So the Bucks have some crazy voodoo on San Antonio. They're now 12-10 against the Duncan-led Spurs. Why? Maybe Herb Kohl is sticking sharp little pins into a dolled fashioned after the likeness of Gregg Popovich, but I tend to agree with Frank Madden: it's a meaningless coincidence. Sometimes a cigar is just a cigar.
The story of this game is that the Spurs were demolished on the boards 29-43. As a team, they collected a mere 3 offensive rebounds. Slice it anyway you want to, but that's pathetic. The Spurs were lucky to scrap back into the game in the 4th quarter, but anyone who saw the game knows Milwaukee was their better for most the night.
For me, the game is helpful talking point for a more crucial topic: currently, this is a mediocre basketball team. Honestly, I don't think they are as good as their 20-11 record suggests. Of their 31 games, 5 victories are by 3 points or less, two of which were on final, have as much validity as a coin flip, shots. The Spurs have won a remarkable three games by way of double overtime. They've beat Dallas, Denver, Houston, Utah, and Phoenix, but those teams were at varying degrees of strength. They're yet to beat an elite team. Sorry Denver, Dallas, Houston, Utah, and Phoenix, but that ain't you.
Sometimes analysis isn't rocket science, and that's the case here. The Spurs have simply been inconsistent in basic areas of play. Regarding this game, Popovich said, “I’ll have to look at the film, but a lot of it was missed assignments; especially in the first half." This game is not terribly unique in that regard. Beyond rotations, the Spurs have not been a great rebounding team this season, as we wrote about earlier in the year. Last night was a fine example of this fact. But we can be a little more specific in our analysis, while still giving something of helicopter view.
Fab Oberto and Ian Mahinmi are injured, giving the Spurs a thin front court. And while someone like Oberto is not a monster on the boards, raw stats don't account for things like boxing out an opposing player or how his presence on the court allows others to space themselves around the hoop. Oberto, for all his lack of athleticism, is a gifted passer and the Spurs get higher percentage looks when he is in the game. If the league tracked hockey assists--the pass that led to the assist--Oberto would be a box score champ. Mahinmi is a wild card, but I don't think there is any question he would help. That's who's not playing.
Of the bigs who were on the court, Bonner and Tolliver are perimeter players. When one's job is to provide spacing with set shot 3s, it's hard to clean the glass. Kurt Thomas is a fine rebounder, but the Spurs have been utilizing his reliable pick and pop game. In other words, he often finds himself at 15 -17 ft, removed from the immediate vicinity of the basket. We're writing about Tim Duncan's role in all of this for an upcoming post, but suffice to say he is spending much more time away from the hoop this season. Offensively, Duncan's post play has been displaced by a heavy reliance on mid-range jumpers. His post game is as potent as ever--Popovich is simply preserving his body for the post season by limiting Duncan's low block brutalization. Time will tell if this is wise maneuver. In comparison to last season, his rebounding average is down from 11.3 to 10.2. This is really not a reflection of a drop in athleticism. He's just further from the hoop. Finally, after a torrid start, Matt Bonner is regressing toward the mean. Last night he had 2 boards in 18 minutes, a stat which speaks for itself.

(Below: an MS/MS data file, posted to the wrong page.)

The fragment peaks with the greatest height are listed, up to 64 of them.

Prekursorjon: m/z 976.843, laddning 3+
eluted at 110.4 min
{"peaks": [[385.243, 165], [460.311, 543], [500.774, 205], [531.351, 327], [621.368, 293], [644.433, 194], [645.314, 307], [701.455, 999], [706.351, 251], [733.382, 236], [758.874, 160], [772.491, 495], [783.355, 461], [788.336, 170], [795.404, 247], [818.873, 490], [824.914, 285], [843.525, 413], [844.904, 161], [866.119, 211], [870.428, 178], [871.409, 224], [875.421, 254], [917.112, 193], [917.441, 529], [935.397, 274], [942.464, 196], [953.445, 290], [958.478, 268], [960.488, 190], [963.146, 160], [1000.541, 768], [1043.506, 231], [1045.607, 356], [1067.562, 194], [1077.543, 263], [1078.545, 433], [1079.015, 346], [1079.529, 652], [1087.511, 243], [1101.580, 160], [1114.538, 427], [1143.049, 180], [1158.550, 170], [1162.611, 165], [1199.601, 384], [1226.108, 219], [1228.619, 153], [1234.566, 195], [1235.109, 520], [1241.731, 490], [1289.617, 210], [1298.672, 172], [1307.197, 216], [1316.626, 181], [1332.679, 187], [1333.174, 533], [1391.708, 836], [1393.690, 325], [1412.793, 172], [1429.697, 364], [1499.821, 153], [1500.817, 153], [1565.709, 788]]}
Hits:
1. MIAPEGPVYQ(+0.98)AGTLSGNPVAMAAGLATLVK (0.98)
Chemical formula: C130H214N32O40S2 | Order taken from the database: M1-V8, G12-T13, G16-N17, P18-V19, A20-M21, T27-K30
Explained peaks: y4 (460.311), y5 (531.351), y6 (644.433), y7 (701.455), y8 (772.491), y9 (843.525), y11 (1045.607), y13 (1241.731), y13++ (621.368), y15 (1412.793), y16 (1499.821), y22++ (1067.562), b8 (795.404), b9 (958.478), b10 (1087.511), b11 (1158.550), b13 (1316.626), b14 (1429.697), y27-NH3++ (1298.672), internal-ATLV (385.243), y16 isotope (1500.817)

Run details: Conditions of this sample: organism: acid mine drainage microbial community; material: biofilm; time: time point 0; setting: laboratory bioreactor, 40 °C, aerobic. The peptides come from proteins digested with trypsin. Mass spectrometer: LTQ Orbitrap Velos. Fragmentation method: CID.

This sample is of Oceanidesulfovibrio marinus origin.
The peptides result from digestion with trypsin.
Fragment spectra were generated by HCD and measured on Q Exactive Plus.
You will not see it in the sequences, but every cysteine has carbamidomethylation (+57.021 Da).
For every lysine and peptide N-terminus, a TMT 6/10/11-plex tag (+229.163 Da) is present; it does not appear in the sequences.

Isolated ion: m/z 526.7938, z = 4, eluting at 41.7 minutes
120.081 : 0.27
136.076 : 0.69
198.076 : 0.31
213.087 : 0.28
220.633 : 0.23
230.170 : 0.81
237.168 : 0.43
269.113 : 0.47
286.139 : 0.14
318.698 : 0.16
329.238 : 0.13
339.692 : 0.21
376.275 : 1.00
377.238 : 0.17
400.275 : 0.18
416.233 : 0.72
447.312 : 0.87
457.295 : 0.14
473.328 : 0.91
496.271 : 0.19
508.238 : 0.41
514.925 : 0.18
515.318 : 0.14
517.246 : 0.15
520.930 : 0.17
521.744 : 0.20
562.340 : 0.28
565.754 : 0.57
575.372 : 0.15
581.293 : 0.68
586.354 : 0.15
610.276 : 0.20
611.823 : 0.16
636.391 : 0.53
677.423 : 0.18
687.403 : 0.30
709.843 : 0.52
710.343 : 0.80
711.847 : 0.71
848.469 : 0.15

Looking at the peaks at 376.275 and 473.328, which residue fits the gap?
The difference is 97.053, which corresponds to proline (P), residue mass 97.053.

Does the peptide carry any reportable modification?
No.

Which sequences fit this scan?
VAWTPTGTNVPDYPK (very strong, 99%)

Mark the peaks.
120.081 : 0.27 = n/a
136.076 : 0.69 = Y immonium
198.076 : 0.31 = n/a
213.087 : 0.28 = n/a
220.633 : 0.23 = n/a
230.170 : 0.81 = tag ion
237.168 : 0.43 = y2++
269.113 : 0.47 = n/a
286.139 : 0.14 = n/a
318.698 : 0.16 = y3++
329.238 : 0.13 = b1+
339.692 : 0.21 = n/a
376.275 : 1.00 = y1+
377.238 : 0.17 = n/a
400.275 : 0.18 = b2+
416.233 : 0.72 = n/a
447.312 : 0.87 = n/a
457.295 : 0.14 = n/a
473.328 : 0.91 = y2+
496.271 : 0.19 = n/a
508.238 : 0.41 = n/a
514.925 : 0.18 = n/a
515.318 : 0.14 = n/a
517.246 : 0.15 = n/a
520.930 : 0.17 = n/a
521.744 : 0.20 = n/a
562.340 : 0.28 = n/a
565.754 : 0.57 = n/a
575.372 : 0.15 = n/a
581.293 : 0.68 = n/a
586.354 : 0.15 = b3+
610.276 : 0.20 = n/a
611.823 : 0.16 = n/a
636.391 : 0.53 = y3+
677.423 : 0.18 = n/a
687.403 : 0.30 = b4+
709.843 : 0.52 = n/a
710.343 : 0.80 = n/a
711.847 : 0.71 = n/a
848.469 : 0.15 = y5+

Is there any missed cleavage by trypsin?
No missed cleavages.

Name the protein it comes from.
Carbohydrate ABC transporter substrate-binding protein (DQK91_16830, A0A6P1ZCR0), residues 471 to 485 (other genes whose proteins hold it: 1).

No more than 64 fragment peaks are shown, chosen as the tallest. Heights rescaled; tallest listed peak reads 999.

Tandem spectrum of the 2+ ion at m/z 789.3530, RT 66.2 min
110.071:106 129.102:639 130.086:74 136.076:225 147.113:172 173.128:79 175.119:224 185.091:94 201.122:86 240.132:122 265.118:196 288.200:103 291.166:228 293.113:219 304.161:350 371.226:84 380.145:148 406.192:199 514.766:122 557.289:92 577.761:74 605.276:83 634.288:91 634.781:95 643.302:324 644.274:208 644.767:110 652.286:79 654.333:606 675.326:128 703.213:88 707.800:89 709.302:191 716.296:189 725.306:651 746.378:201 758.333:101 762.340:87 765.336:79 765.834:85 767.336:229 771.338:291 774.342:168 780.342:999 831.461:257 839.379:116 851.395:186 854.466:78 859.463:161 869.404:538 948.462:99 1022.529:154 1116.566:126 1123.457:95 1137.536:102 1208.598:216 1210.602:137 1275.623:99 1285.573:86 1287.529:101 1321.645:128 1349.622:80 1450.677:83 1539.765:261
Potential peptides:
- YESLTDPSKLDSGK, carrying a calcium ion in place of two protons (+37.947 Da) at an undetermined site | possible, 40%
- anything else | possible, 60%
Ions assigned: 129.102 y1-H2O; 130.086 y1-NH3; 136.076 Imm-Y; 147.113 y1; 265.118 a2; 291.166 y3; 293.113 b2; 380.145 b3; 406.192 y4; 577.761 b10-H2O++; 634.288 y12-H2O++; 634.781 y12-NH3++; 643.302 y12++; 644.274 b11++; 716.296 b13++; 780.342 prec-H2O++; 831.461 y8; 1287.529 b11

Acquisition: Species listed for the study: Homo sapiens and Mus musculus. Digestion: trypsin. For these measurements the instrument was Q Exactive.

Last night's game provided a window into other red flag story lines, but we'll have to save those for later posts. Gregg Popovich is fond of telling his team that each game is an opportunity to improve upon the last and that they play the season to be better by the end of the season. The Spurs, famously, peak after March. So it's no surprise that they're mired in the middle with plenty of room to improve at the end of December. Still, we'd like to see these kinks resolved sooner than later.
Update: John Hollinger's just posted analysis also suggests that the Spurs are mediocre. He paints a grim picture going forward--too grim, in fact, for me to support. Despite my concerns, I still give San Antonio even odds to win their division. Pop is a great coach, this is veteran squad known for peaking late, and most of their problems can be fixed. But, supposing Hollinger is correct, Spurs fans will be relieved to know the pick we gave to OKC for Kurt Thomas is lottery protected. Nevertheless, we're still a hellalotta paces removed from the "who are the best draft prospects?" cliff.